Natural Sciences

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While the terrestrial fossil record of the mid-Cretaceous interval (Aptian to Cenomanian) in North America has been poorly studied, the recent focus on fossil localities from the western United States has offered a more detailed picture of vertebrate diversity, ecosystem dynamics and faunal turnover that took place on the western landmass of Laramidia. This is in stark contrast to the terrestrial record from the eastern landmass of Appalachia, where vertebrate fossils are rare and consist mostly of isolated and fragmentary remains. However, a detailed understanding of these fossil communities during this interval is necessary for comparison of the faunal patterns that developed during the opening of the Western Interior Seaway (WIS). The Woodbine Group of Texas is a Cenomanian age (95–100 mya) deposit consisting of shallow marine, deltaic, and terrestrial communities, which were only recently separated from their western counterparts. These deposits have yielded a wealth of vertebrate remains, yet non-avian theropods are still largely unknown. Recently, multiple localities in the Lewisville Formation of the Woodbine Group have yielded new non-avian theropod material, including numerous isolated teeth and postcranial remains. While largely fragmentary, this material is sufficiently diagnostic to identify the following taxa: a large-bodied carcharodontosaur, a mid-sized tyrannosauroid, a large ornithomimosaur, a large dromaeosaurine, a small dromaeosaurid, a small troodontid, and a small coelurosaur. Some of these groups represent the first occurrence for Appalachia and provide a broader understanding of a newly expanded faunal diversity for the Eastern landmass. The Lewisville Formation theropod fauna is similar in taxonomic composition to contemporaneous deposits in Laramidia, confirming that these groups were widespread across the continent prior to extension of the WIS. The Lewisville Formation documents the transitional nature of Cenomanian coastal ecosystems in Texas while providing additional details on the evolution of Appalachian communities shortly after WIS extension.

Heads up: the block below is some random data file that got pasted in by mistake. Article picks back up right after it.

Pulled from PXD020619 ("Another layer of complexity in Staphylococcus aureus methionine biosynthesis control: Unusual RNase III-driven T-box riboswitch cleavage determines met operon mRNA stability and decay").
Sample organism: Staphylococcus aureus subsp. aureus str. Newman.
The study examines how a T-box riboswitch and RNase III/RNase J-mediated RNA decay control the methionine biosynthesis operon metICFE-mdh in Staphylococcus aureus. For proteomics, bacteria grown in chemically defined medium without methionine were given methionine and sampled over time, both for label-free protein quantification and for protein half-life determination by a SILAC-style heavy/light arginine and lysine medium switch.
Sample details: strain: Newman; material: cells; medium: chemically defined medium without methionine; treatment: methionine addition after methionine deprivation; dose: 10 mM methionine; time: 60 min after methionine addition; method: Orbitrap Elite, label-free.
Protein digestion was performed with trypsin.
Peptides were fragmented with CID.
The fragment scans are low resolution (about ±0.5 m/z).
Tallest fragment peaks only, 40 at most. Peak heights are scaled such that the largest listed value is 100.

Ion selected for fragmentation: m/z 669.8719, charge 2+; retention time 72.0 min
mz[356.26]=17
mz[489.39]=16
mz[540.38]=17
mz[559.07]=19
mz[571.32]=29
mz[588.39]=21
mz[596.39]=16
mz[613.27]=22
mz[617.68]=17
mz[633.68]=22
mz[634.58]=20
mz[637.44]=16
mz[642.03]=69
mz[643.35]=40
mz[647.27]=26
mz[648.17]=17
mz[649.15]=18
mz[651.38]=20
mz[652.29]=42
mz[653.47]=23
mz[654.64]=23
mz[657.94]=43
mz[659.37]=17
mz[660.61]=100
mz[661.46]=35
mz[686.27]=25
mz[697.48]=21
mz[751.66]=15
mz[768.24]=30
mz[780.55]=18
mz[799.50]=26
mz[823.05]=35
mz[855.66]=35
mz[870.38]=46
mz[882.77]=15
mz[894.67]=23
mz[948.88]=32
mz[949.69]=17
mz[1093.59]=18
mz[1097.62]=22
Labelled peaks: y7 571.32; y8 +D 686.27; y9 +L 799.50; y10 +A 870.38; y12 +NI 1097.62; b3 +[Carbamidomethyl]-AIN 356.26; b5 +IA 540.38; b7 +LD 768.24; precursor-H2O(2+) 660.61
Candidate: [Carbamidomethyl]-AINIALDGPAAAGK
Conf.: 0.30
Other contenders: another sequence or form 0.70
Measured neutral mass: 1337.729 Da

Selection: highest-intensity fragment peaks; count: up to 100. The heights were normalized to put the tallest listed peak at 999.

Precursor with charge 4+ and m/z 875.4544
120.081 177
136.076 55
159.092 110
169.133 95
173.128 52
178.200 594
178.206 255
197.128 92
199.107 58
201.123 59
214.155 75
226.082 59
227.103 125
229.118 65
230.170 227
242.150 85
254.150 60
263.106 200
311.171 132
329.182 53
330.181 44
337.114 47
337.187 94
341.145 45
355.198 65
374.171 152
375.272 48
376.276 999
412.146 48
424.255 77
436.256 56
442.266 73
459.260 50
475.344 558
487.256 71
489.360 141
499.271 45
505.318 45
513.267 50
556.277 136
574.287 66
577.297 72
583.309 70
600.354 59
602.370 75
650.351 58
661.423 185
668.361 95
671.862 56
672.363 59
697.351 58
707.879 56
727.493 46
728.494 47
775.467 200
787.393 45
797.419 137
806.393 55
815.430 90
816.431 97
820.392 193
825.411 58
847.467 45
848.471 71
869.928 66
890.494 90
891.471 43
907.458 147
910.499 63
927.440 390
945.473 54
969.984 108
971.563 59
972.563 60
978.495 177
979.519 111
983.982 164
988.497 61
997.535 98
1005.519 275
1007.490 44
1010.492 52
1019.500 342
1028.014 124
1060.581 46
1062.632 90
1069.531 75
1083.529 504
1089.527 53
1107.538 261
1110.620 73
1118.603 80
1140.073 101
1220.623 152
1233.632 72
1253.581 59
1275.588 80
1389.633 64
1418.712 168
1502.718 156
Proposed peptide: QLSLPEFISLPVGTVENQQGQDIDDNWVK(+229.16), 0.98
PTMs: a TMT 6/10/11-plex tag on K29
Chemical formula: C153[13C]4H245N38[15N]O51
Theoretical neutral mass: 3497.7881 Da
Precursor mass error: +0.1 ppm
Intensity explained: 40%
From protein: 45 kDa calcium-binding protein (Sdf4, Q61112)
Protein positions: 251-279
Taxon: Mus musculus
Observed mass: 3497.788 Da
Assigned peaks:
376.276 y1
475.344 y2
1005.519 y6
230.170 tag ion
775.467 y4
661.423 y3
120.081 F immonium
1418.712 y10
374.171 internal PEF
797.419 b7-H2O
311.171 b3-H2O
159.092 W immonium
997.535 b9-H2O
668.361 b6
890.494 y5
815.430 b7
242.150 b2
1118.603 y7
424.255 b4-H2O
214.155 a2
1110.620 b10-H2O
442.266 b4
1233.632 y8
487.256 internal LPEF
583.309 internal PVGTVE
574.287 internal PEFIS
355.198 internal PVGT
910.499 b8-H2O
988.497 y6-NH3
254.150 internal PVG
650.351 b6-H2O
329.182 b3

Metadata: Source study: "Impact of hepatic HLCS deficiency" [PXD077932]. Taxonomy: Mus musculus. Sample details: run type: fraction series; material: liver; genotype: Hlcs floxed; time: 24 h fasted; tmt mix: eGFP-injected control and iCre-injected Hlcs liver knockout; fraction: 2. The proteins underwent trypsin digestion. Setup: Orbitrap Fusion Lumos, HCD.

Cenomanian, Theropoda, Appalachia, Transition, Mid-Cretaceous, Tyrannosauroidea, Ornithomimosauria, Troodontidae, Dromaeosauridae, Carcharodontosauria




© 2022 Noto et al.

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